by Alex Lloyd Gross
January 28, 2022
When an inmate is sentenced to prison, and that prison sentence coincides with when the Census is taken, the inmate is not included in their home zip code. They are included in the census for the 6th Council District in Philadelphia, which is where the prison complex is. Activists say this practice is wrong, and discriminatory. They held a press conference outside the prison complex, just outside the driveway to the Curan Fromhold Correctional Facility. Thousands of inmates that were counted as residents in northeast Philadelphia have not been moved on census records, even though those inmates have since been released. This group wants inmates last known address to be listed as far as US Census results are concerned.
When a population decreases, so does city services, and this effectively robs political power from these individuals’ home communities and shifts it to those mostly white, rural areas. The population of the city prison system is predominately made of of black and brown people, say the activists. Roughly 4,000 to 5,000 people were also held and counted in city-run prisons in 2020 and have not yet been reallocated in any publicly-available data set. All of these individuals, most of whom are people of color, were counted by the Census in two voting divisions along State Road in the Northeast’s 6th District,. That district does not have a councilperson , as Bobby Henon represented it before he was convicted of charges relating to malfeasance of office. He resigned his seat and it has not been filled.
The activists, who include Abu Edwards, who is a consultant to the Committee of 70, and an activist for social justice. Others that spoke were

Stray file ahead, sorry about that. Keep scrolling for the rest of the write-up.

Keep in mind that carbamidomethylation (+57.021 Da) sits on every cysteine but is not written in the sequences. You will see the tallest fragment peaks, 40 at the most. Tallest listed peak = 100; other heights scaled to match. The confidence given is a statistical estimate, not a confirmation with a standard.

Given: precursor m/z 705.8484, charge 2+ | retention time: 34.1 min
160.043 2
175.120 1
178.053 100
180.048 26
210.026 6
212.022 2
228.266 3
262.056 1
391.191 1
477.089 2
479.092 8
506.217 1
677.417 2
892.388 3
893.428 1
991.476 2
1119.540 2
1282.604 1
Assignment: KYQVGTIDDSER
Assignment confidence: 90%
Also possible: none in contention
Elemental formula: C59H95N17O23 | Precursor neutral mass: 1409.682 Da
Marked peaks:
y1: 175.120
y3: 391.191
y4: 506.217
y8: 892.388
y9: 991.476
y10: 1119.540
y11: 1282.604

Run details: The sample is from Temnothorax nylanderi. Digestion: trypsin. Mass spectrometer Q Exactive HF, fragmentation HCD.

- Melissa Robbins, Executive Director, Northeast Against Racism
- Tomas Varela, Dir. Policy and Advocacy, Urban League of Philadelphia
- James Washington, Dir. Communications, Institute and Development of African American Youth Inc.
- Catherine Hicks, President, Philadelphia Branch NAACP
- Kallel Edwards, Black Voters Matter
- Howard Fisher and Tyell Grant, Core Canvassers, One PA
- Tonya Bah, Executive Director, Free the Ballot All of them want city council to change this practice. President Darrell Clarke said that he is amenable to making this change. Many that stood in front of the prison complex said the city is dragging it’s feet on this issue and not working fast enough. “If the elected officials won’t do what needs to get done, we have people standing up here that are ready and willing to hold those positions, ” said Catherine Hicks.
The group met this morning, January 28 2022 as wet snow was falling. Prison guards kept watch on the group to insure they did not go onto prison property. They claim that the state is making progress on this issue but not the city. The activists say that the majority of inmates that are being held inside the prison complex have no idea about gerrymandering.